Tuesday, September 16, 2014

UK Professor and Government Health Adviser - An E-Cigarette Opponent - Steps Down After Crude Verbal Attacks on Vapers

Up until two days ago, Professor John Ashton was president of the Faculty of Public Health, an independent health advisory body which provides public health recommendations to health ministers and other UK government officials.

The Faculty of Public Health has been a strong opponent of e-cigarettes in the UK. In its policy statement, it recommends a complete ban on e-cigarette advertising. It also asserts that the tobacco industry is using e-cigarettes to promote cigarette smoking, that electronic cigarettes may be a gateway to smoking among youth, and that there is no solid evidence that e-cigarettes can help smokers quit. This despite its acknowledgment that there is no evidence for a gateway effect and that there is evidence that e-cigarettes are as effective as NRT for smoking cessation.

But today, I report that opponents of electronic cigarettes are using more backhanded tactics than simply drawing unsupported scientific conclusions or distorting the science to support its preconceived position.

The Rest of the Story

Apparently, some opponents of electronic cigarettes are so guided by a strong ideology against anyone who does anything that looks like smoking that their real attitudes surface in a seeming hatred of vapers. This was the case with the president of the Faculty of Public Health.

Recently, Professor Ashton went on what the Daily Mail called "a venomous spat" on Twitter. He made a number of rude and offensive comments about individual vapers, which cannot be repeated here. For details, see the Daily Mail article or this summary of the story.

I believe that this story reveals the venom that many e-cigarette opponents have for the act of smoking and anything that looks like it. And that ideological venom is what is keeping them from forming opinions based on the actual scientific evidence. Professor Ashton's apparent hatred for vapers can only be rooted in an ideology that despises the physical act of smoking, regardless of whether what is being "smoked" contains tobacco or not or whether the behavior is killing the person or perhaps saving his life. In other words, this is a great example to demonstrate the way in which ideology, not science or public health, guides the opinions and statements of many electronic cigarette opponents.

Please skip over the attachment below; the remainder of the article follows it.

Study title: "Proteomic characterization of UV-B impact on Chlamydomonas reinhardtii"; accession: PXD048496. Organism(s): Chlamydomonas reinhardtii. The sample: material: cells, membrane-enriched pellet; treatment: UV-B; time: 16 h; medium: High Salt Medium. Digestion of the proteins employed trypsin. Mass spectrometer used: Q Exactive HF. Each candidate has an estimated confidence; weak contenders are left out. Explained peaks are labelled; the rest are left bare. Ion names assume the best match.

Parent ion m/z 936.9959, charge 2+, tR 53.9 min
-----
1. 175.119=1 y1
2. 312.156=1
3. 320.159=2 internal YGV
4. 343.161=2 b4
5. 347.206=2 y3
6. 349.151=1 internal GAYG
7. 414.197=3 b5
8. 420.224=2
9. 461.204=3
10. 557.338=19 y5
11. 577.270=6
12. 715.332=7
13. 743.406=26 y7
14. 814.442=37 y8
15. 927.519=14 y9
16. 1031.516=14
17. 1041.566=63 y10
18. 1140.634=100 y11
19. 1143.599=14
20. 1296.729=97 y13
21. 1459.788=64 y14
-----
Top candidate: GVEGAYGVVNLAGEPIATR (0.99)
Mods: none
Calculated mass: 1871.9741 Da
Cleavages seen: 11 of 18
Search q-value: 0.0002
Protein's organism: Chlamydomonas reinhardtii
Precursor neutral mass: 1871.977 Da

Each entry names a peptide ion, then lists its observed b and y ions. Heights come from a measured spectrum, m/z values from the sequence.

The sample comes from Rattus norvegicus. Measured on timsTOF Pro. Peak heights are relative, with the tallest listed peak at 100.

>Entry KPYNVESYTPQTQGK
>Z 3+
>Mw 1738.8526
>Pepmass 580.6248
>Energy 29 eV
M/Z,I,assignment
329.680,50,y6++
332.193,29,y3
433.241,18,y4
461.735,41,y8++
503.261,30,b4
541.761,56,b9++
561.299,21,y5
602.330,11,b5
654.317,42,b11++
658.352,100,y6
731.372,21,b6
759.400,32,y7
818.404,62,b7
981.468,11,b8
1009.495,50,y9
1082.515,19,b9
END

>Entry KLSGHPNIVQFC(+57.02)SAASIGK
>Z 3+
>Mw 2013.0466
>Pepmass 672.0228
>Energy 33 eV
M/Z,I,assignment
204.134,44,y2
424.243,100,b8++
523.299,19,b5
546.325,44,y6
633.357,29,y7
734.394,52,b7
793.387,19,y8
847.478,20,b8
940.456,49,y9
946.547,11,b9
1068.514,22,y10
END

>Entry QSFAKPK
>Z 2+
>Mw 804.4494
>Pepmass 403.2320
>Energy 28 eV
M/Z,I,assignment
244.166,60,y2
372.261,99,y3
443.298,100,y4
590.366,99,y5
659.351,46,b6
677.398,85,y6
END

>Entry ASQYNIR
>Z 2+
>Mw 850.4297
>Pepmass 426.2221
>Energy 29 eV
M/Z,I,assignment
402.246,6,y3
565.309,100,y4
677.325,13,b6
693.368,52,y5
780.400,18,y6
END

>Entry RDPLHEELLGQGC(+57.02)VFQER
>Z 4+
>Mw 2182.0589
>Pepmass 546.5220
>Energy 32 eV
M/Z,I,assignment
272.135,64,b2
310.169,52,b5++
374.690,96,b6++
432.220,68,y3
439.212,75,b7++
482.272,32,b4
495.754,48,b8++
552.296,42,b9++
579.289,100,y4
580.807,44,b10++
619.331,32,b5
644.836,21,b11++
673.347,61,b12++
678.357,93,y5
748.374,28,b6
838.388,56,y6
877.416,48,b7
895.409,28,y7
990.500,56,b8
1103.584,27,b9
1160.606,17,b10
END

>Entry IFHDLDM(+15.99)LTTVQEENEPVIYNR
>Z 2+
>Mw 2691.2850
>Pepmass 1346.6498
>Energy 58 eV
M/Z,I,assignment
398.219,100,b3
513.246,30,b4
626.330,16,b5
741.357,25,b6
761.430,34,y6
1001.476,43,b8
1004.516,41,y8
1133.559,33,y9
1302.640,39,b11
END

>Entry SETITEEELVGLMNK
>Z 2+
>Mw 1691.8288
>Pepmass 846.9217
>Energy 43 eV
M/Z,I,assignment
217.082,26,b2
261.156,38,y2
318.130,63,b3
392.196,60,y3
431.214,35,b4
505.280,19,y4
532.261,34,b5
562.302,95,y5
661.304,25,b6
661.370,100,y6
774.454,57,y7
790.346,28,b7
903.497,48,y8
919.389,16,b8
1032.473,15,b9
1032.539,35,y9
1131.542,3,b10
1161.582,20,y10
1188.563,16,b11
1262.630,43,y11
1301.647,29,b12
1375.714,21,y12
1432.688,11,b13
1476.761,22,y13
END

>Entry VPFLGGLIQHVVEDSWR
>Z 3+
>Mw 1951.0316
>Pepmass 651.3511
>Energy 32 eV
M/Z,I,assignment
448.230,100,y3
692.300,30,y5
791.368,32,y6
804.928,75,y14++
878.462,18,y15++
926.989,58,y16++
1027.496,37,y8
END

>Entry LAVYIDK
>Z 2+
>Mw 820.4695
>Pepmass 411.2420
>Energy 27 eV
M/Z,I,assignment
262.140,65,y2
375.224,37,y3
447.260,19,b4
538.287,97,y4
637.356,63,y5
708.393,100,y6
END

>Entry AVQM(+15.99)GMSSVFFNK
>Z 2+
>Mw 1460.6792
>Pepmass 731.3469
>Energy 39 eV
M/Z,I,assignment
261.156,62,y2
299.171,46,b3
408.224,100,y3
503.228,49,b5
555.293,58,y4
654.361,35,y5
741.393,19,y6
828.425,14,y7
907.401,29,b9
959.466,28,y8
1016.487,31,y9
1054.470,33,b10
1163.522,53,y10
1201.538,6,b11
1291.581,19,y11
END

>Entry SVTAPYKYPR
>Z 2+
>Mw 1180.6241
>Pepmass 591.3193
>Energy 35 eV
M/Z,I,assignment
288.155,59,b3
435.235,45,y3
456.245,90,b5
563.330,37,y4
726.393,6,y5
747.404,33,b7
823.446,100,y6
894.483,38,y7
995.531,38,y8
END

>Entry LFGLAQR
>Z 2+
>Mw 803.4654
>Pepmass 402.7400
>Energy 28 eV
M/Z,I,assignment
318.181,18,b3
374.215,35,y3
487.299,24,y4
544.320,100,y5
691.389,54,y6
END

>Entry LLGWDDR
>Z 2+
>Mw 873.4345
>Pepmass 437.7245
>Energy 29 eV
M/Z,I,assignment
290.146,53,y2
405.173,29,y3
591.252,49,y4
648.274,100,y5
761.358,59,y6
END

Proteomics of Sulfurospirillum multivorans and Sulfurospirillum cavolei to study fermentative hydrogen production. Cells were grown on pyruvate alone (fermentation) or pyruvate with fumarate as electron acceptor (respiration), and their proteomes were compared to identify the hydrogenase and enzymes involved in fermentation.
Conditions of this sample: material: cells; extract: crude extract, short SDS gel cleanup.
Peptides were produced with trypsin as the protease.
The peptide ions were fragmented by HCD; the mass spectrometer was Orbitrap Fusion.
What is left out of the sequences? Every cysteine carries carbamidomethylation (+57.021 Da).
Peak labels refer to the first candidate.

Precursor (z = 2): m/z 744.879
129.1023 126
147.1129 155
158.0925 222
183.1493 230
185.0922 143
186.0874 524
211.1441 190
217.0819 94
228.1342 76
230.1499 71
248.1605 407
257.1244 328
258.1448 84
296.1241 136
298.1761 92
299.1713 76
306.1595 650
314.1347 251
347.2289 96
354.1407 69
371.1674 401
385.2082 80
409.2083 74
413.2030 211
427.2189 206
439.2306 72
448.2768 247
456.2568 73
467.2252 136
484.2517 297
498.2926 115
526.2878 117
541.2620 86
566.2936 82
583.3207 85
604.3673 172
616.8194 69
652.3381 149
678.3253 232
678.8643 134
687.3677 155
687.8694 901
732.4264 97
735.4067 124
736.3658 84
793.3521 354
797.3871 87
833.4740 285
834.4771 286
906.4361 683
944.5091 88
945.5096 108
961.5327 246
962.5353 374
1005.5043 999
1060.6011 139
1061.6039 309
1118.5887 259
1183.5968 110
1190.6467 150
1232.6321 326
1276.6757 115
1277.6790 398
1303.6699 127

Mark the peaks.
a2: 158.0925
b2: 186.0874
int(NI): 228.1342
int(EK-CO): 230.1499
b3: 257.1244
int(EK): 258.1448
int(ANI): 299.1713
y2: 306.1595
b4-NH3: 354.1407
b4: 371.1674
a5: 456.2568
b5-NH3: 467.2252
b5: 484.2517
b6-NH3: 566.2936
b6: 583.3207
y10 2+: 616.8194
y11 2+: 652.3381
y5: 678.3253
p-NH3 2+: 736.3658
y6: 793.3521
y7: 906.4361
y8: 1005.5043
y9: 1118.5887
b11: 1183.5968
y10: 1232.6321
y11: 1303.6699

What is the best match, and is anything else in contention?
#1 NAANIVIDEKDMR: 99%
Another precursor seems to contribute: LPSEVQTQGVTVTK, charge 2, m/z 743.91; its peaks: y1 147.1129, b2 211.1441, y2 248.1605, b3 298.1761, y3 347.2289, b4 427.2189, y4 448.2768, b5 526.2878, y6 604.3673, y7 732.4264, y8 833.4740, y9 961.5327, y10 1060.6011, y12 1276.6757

One might argue that this is just one errant professor. However, as it acknowledges on its web site:

"The Faculty of Public Health is the standard setting body for specialists in public health in the United Kingdom. The Faculty of Public Health is a joint faculty of the three Royal Colleges of Physicians of the United Kingdom (London, Edinburgh and Glasgow) and also a member of the World Federation of Public Health Associations. The Faculty of Public Health is an independently constituted body with its own membership and governance structure. The Faculty of Public Health is the professional home for more than 3,300 professionals working in public health. Our members come from a diverse range of professional backgrounds (including clinical, academic, policy) and are employed in a variety of settings, usually working at a strategic or specialist level. The Faculty of Public Health is a strategic organisation and, as such, works collaboratively, drawing on the specialist skills, knowledge and experience of our members as well as building relationships with a wide range of external organisations."

Thus, this is not just some fringe professor. This is the (former) head of a prestigious public health body that gave advice to the ministers on the electronic cigarette issue and whose advice was seriously considered in formulating e-cigarette policy in the UK.

1 comment:

Blogger said...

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